Degenerative changes of the endometrium are directly related to age and fertility in mares. Chronic degenerative endometritis (CDE) is correlated with uterine fluid retention and reduced ability to clear uterine inflammation. The presence of E. coli and LPS (endotoxins) in lochia early postpartum favor the development of uterine infections. A study was conducted to investigate the relationship between intra-uterine bacterial contamination, endotoxin levels and the development of endometritis in cows that experienced a dystocia or retained their placenta.
As we know Endometritis reduces fertility, and it causes a great economic loss in animal agriculture for what concern beef and dairy. At the same time persistent mating-induced endometritis (PMIE) results in decreased fertility in horses. The reduce of fertility in horses can drastically reduce the success rate of artificial inseminations, causing important economic loss when we speak about semen of high value studs.
In fact, meta-analysis studies show that endometritis reduces pregnancy rate by 16 %.
Approximately, 80 % to 100 % of cows have intrauterine bacterial contamination in the first two weeks postpartum. In most cases, clinical disease does not develop, but in the remaining percentage, 10% or 20% of cows, the infection may lead to chronic uterine inflammations.
In cows, many therapeutic agents and procedures have been developed to treat endometritis, including systemic or intrauterine administration of antibiotics, or administration of PGF2α (Prostaglandin F2α) and its analogue, or the Lugol’s solution containing antiseptics, although it seems to produce side-effects on future fertility of the cows.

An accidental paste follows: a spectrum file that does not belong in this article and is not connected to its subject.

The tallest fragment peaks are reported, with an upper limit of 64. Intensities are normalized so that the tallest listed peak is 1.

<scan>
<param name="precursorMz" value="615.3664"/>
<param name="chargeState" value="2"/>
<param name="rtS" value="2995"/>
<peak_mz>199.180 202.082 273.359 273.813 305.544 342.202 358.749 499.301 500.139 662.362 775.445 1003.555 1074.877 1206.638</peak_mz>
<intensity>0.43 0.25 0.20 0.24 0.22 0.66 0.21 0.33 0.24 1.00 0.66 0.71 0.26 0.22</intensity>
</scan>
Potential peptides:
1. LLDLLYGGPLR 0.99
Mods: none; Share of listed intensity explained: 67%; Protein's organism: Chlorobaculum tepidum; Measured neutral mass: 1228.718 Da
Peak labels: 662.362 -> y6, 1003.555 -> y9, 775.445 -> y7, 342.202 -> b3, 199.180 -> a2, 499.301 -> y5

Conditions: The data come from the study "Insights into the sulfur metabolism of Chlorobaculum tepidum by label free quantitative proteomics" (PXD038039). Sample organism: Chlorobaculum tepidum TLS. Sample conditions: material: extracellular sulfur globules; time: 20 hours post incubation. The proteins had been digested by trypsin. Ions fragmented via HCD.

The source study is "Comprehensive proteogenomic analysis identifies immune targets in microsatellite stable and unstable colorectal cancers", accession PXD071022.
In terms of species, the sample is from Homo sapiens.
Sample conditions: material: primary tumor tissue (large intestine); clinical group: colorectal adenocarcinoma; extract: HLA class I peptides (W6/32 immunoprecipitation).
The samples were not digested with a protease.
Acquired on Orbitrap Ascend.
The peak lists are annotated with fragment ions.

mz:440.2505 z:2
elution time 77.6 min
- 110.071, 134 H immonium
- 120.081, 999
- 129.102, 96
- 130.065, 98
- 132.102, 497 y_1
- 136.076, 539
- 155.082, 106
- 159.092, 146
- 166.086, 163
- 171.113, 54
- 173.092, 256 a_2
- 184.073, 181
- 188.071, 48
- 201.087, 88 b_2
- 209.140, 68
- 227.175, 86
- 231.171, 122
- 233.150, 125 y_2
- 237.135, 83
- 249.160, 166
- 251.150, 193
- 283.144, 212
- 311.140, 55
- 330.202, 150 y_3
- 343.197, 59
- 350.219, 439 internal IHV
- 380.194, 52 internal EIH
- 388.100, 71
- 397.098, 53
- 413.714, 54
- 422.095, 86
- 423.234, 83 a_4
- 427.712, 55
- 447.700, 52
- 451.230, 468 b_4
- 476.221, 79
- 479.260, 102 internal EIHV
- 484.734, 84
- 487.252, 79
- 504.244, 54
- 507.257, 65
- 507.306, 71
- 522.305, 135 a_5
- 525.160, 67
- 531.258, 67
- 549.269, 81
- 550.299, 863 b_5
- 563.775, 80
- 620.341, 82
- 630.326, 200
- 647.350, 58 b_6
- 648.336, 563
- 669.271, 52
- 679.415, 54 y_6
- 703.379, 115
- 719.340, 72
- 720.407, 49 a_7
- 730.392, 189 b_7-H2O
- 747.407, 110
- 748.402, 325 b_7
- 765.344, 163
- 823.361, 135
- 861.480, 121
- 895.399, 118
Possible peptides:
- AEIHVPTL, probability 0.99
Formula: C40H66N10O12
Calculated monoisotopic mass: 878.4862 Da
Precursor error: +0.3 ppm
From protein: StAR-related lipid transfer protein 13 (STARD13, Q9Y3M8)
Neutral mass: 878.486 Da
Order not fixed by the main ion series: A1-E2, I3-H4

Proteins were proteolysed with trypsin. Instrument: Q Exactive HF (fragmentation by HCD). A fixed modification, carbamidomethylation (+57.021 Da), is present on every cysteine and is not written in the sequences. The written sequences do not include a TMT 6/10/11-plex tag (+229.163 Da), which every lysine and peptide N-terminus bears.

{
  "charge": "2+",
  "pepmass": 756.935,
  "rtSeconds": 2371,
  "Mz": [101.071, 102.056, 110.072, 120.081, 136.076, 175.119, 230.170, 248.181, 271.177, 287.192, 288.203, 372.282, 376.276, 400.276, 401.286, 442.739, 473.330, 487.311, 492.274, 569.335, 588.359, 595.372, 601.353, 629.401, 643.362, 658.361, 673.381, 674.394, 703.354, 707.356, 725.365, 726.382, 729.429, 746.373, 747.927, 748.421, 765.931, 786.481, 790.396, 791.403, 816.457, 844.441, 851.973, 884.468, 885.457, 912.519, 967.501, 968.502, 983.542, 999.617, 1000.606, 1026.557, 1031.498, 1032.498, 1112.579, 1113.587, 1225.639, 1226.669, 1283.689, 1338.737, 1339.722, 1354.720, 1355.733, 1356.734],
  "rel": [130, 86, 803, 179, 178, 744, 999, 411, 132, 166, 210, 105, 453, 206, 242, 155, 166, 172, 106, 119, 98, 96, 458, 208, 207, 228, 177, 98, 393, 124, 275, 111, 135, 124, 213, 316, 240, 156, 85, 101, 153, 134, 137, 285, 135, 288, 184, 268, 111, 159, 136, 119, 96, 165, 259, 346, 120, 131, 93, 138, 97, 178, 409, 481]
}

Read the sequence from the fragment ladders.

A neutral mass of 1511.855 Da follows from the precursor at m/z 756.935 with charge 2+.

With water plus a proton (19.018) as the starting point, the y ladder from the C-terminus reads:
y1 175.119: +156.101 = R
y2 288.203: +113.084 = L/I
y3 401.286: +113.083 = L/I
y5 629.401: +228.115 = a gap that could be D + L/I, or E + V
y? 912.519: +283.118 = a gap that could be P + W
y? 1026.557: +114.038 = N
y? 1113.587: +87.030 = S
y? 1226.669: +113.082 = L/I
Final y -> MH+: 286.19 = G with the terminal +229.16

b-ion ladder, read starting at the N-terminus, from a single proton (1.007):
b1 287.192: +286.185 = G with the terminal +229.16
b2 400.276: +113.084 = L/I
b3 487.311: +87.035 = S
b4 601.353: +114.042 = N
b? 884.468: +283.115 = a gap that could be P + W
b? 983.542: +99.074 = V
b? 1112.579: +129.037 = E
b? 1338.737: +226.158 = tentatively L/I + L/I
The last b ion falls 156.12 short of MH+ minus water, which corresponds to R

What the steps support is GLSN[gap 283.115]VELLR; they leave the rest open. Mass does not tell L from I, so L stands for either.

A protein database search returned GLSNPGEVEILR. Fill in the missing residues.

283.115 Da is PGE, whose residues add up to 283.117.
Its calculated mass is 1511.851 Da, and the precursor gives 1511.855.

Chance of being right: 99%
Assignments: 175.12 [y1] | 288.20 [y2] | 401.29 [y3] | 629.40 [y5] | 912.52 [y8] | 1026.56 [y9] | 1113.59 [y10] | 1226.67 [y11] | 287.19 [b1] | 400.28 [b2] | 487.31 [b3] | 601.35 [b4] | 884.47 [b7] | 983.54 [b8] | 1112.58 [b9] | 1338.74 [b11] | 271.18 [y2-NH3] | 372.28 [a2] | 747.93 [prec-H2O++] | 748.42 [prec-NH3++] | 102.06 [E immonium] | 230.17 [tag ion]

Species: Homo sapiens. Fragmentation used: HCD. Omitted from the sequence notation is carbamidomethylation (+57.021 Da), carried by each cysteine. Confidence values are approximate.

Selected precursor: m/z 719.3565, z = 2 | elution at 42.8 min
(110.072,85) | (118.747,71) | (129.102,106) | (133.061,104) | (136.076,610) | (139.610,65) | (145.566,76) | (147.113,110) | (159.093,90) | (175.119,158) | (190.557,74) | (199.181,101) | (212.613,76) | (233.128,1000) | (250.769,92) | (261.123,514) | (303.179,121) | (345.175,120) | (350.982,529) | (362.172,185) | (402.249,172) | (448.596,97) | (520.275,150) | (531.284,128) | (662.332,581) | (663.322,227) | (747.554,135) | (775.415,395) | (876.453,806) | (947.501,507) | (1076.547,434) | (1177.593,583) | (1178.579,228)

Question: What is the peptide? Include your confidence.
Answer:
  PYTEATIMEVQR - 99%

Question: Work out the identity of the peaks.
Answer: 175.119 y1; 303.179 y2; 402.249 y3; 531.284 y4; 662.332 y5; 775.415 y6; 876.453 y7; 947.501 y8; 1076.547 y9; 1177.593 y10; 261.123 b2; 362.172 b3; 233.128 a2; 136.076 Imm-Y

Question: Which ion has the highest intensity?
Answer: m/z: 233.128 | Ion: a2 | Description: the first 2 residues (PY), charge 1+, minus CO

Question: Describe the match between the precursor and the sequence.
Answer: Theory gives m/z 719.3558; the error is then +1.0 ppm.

Platelet-rich plasma (PRP) is a treatment principally used in tissue regeneration due to its enrichment in growth factors with mitogenic and anti-inflammatory potential. In particular the presence of anti-inflammatory molecules, including HGF, confers to PRP the ability to suppress or moderate inflammatory processes.
In the following study the effect of PRP has been investigated in vivo on healthy animals (without endometrial infection) and in an in vitro model where bovine endometrial cells were stressed with LPS.
The results indicate that PRP might be helpful in maintaining and/or increasing the number of progesterone receptors in uterine tissues. In the in vitro experiment, bovine endometrial cells were cultured with two different concentrations of PRP (5 % and 10 %). Especially in the concentration of 5%, the PRP was able to increase cell proliferation also in endometrial cells.
Data indicates that PRP have strong effects on endometrial cells determining high proliferation rate and up-regulation of genes that play an important role in reproduction.
In fact, for some years now, PRP has been widely used in the treatment of Persistent endometritis after breeding (PMIE), demonstrating that uterine infusions of PRP reduce the inflammation. Usually from 10 to 20 ml of autologous PRP is infused into the uterus.4 hours later artificial insemination (AI). Through this application, it was demonstrated that the infusion of PRP reduced the inflammatory response after breeding, specifically in mares susceptible to endometritis (Effect of use of platelet rich plasma on post-breeding uterine inflammatory response of mares, MFS Reghini et al., Journal of Equine Veterinary Science, 2014; 34:127).
In another study, after an infusion of 10 ml of PRP into the uterus, the pregnancy rate of treated mares was compared with controls (not receiving PRP infusion). The pregnancy rate was very different: 67% for the PRP treated Vs the 19% of the controls (not treated with PRP). (The effect of platelet-rich plasma (PRP) on intraluminal fluid and pregnancy rates in mares susceptible to persistent mating-induced endometritis (PMIE). ES Metcalf et al., J. Equine Vet. Sci. (2014); 4:128)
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